he club’s trainer, Richard Bombi, and the youth leader, Otto Beer, were also Jewish as were other coaches and football instructors Izidor Kürschner, Kalman Konrad and Leo Weisz. Landauer professionalised the club by investing in professional coaches, sports facilities and youth work, creating the basis for the German football championship in 1932. A player at the club at the time, Josef Mauder, was an artist who began creating mocking caricatures of the men who came to the club, asking for background checks of the members in order to rid the club of any non-Germans, or more importantly Jews.
Landauer was powerless, as he was Jewish, so the players decided to take action. In his poems, he claims that ancient Greeks and Romans would have been ashamed of these men, and would have “spanked” them. Trainers from the United Kingdom and Jewish physical coaches from Austria-Hungary such as Richard "Little" Dombi, who went on to manage Barcelona and Feyenoord, helped Bayern Munich develop the Scottish flat and short pass as well as the technical refinements of the "Donaufußballs". In addition, Landauer, in conflict with the the German Football Association (DFB), drew up the introduction of professional football together with Walther Bensemann, the Jewish founder of the magazine "Der Kicker". Landauer had to resign, along with a number of other Jewish members and officials, when Hitler seized power a few months later and fled to Switzerland after 33 days in the Dachau concentration camp. 
The Nazis' expectations were later published in the book “Vereinsdietwart”, describing the guidelines that the club had to follow. Bayern were discredited as a Judenklub by the Nazis but resisted its coercion, even though it nazified its club logo seen left. In 1934, Bayern players were involved in a brawl with Nazi brownshirts. Two years later, the Bayern winger Willy Simetsreiter made a point of having his picture taken with Jesse Owens, who enraged Hitler by winning four gold medals at the Berlin Olympics. Willy Simetsreiter, left wing for Bayern at the time, met Jesse Owens at the 1936 Olympics in Berlin. Simetsreiter saw Owens as a role model and icon at the time, taking a picture with him, which he decided should be his autograph card. The full-back Sigmund Haringer whilst walking home, encountered a group of young Nazis, who were on their way home from a “Schweigemarsch” (silent march). Haringer asked them whether all this “Kasperltheater” (puppet theatre). A woman walking by reported him, and he was arrested. He narrowly escaped gaol due to his reputation as an outstanding player for the German national team. Captain Conny Heidkamp managed to hide Bayern's trophies when other clubs heeded an appeal from Göring to donate metal for the war effort.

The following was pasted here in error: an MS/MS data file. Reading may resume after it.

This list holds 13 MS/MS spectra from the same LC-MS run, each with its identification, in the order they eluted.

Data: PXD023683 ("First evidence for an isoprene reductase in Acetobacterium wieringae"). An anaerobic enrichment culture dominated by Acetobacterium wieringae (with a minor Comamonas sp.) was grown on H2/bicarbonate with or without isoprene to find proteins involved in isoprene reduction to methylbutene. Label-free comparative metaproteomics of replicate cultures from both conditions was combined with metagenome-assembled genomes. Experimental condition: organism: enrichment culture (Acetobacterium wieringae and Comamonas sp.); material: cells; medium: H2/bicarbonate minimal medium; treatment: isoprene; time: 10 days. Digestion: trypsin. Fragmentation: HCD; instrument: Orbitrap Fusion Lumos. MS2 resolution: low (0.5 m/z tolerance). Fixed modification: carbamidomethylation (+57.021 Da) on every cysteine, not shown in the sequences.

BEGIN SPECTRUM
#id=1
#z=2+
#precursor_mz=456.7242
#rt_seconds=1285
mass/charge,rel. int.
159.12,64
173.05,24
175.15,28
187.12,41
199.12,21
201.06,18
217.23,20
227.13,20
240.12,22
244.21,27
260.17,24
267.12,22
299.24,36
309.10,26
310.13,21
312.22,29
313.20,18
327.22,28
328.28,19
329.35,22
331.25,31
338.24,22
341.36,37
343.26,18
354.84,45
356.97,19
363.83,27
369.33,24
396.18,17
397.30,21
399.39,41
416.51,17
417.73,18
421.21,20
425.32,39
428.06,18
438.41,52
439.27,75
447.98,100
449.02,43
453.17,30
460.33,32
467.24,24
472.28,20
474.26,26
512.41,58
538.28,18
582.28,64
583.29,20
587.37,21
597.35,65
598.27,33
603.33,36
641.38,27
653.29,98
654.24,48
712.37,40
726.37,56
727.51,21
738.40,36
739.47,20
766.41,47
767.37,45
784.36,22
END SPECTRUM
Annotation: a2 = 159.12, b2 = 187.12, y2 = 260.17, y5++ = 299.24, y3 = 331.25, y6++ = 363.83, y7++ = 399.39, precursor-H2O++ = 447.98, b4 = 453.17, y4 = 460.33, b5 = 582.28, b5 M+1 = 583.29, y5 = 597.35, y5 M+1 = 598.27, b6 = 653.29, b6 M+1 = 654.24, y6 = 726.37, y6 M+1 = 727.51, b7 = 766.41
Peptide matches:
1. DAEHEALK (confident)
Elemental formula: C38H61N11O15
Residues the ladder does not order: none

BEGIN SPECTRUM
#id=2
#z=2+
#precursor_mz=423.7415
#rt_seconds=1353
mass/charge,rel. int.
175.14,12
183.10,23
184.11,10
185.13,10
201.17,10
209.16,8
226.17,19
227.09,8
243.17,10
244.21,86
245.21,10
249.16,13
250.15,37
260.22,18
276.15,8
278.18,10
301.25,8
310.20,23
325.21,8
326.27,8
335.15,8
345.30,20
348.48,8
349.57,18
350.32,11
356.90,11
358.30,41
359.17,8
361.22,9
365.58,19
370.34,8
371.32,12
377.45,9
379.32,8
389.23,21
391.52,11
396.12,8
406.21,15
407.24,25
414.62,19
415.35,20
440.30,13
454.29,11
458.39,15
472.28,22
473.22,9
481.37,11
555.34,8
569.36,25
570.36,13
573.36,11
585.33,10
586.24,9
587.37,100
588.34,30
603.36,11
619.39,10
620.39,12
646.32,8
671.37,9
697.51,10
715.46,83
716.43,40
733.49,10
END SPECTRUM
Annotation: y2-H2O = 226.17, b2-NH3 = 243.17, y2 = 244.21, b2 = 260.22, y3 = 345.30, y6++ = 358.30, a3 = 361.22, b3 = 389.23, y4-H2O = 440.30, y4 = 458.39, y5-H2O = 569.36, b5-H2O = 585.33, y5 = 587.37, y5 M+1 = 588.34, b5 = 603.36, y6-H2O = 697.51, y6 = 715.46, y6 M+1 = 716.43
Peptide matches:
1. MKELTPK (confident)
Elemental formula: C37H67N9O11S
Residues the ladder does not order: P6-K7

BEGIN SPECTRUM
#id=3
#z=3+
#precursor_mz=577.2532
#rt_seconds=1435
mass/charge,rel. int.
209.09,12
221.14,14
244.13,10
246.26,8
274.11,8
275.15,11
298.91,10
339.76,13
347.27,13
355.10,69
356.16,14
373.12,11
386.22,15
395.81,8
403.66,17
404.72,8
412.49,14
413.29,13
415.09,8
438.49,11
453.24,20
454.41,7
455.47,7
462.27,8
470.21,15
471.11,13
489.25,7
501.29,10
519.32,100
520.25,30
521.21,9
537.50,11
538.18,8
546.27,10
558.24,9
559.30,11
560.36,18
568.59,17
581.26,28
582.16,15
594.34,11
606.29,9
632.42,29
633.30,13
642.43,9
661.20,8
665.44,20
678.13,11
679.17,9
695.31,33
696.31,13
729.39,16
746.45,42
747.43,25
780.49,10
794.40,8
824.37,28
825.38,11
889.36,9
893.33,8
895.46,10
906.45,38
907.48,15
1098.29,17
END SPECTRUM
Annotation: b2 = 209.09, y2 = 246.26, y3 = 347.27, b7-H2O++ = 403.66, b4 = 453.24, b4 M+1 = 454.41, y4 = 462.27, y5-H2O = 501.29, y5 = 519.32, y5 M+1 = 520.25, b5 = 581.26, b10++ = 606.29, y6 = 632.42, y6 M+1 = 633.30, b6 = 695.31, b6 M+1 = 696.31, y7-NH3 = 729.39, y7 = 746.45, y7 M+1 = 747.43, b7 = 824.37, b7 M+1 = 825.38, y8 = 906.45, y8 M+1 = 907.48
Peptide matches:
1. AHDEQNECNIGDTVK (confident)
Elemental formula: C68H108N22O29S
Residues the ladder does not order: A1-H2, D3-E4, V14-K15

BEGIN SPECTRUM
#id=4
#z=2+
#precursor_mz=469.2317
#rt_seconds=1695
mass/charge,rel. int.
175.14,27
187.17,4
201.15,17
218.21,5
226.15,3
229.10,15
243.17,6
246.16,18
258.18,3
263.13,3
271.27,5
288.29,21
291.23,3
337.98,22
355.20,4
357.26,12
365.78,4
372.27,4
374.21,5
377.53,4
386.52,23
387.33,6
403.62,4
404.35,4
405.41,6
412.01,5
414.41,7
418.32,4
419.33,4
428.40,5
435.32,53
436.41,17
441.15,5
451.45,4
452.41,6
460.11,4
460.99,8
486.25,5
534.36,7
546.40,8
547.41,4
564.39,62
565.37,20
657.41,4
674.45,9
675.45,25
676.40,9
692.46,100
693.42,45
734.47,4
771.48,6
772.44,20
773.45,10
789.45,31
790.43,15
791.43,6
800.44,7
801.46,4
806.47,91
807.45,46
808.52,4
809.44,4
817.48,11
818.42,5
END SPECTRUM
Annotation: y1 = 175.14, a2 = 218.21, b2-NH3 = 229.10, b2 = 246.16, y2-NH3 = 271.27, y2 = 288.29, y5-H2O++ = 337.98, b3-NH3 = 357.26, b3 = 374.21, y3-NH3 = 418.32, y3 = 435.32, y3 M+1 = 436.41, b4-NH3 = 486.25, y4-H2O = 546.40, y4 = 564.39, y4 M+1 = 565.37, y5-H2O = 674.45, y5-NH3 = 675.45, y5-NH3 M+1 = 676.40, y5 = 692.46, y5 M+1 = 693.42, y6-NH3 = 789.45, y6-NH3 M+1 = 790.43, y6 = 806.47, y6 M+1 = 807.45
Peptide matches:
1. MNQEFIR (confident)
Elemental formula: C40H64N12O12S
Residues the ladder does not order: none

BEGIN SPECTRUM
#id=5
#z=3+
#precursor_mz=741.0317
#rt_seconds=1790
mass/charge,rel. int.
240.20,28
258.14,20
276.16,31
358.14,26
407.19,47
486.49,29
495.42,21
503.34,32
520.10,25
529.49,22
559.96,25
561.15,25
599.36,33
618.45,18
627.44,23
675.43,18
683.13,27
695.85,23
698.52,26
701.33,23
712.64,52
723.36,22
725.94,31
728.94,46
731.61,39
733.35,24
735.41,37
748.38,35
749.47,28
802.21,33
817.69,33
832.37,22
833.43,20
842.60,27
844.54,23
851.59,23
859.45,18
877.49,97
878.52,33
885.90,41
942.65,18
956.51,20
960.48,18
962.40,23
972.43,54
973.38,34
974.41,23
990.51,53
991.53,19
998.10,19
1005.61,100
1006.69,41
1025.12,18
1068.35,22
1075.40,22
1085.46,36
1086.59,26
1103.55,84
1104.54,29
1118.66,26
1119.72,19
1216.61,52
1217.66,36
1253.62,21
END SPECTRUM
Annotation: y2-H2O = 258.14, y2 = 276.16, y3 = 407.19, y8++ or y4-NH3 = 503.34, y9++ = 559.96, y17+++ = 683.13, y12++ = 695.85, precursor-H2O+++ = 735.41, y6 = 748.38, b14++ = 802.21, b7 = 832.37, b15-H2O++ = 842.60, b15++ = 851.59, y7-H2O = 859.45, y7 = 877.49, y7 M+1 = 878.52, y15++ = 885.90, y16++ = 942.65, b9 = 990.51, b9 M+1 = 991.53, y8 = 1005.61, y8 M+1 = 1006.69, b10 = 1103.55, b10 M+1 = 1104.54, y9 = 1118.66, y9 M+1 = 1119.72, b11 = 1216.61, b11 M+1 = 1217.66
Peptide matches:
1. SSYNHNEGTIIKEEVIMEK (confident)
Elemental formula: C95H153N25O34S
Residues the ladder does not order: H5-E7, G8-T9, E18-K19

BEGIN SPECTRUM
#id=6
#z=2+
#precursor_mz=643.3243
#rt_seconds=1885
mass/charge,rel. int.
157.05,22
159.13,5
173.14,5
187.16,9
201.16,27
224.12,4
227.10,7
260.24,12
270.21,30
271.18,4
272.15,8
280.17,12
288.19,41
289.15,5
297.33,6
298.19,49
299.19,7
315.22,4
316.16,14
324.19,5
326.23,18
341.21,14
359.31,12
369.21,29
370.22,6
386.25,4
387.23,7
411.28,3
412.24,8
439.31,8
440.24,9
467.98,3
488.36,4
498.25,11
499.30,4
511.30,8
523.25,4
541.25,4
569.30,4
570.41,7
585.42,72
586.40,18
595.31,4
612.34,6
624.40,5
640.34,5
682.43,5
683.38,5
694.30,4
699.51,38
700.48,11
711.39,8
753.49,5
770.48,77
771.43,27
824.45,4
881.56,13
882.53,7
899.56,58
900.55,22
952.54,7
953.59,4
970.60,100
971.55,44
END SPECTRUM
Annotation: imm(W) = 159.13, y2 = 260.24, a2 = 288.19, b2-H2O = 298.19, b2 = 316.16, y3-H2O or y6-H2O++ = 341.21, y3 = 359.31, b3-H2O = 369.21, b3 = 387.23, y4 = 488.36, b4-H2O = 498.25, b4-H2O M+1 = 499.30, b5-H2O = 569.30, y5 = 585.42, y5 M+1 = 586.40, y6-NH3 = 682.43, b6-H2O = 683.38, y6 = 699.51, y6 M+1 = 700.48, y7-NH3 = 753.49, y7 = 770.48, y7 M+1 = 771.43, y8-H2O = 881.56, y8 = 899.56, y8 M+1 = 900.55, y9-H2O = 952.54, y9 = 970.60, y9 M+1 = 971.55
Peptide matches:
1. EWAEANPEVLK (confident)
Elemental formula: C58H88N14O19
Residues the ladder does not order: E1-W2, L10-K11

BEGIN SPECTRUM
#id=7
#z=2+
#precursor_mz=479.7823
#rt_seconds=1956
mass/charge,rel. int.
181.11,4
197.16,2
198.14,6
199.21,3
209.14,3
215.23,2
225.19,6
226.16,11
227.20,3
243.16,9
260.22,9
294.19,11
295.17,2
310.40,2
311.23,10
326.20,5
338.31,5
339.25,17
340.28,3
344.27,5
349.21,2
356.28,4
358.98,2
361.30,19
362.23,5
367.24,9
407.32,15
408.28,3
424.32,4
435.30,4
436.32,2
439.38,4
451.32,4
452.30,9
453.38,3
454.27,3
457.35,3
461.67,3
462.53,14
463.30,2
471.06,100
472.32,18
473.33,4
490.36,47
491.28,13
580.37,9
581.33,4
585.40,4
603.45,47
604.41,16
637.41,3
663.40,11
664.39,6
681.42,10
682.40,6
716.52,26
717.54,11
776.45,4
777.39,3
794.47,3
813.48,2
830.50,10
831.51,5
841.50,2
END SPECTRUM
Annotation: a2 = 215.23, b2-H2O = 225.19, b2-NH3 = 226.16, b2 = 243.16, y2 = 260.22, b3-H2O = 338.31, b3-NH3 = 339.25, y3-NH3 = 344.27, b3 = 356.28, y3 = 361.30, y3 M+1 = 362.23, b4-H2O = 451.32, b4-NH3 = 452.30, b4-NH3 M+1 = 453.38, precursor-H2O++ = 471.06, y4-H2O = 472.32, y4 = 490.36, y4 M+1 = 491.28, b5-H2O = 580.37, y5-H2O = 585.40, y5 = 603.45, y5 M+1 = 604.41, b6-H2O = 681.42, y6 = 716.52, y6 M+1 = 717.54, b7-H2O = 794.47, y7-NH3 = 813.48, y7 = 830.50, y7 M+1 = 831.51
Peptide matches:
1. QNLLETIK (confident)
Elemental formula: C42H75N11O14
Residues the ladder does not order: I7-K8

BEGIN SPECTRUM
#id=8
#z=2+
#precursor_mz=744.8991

Drake Winston in front of an exhibit at the Bayern Munich museum at Allianz Arena commemorating this action. In 1945 when the Second World War finally drew to a close, Conny Heidkamp ended his career as an FC Bayern player at the age of forty. In the words of the museum, 
The preceding decade had been a nightmarish era for the club, which would undoubtedly not have survived without the commitment of its long-serving captain and driving force. The Nazis regarded liberally-inclined Bayern with enmity and hostility, but Heidkamp preserved the club's soul and repeatedly defied the dictatorship. The captain of the 1932 championship-winning team ran enormous personal risks but did everything in his power to preserve the club's traditions and values and prevent the team breaking up in the war years. He rescued the club's trophies on two separate occasions. With war raging around him, Heidkamp reacted to the aerial bombardment of Munich and a call by the Nazis for metals to be donated to the war effort by hiding the trophies in a barn. Later, he buried the cups and medals in a forest, fearing the advancing American forces might take them as souvenirs. Heidkamp performed his most valuable service towards the end of the war, when call-ups to the front and saturation bombing made normal club activities all but impossible. Using great imagination and dogged persistence, the veteran captain managed to maintain match operations up until the Nazi capitulation. For example, he would cycle through the smouldering ruins after air raids and enquire of every individual player whether he would be fit to appear in the weekend match. And in the immediate post-war period, the time of the Kalorien- und Kartoffelspiele (calorie and potato matches), Heidkamp remained a leading and inspirational figure at FC Bayern as coach and chairman of the match organisation committee.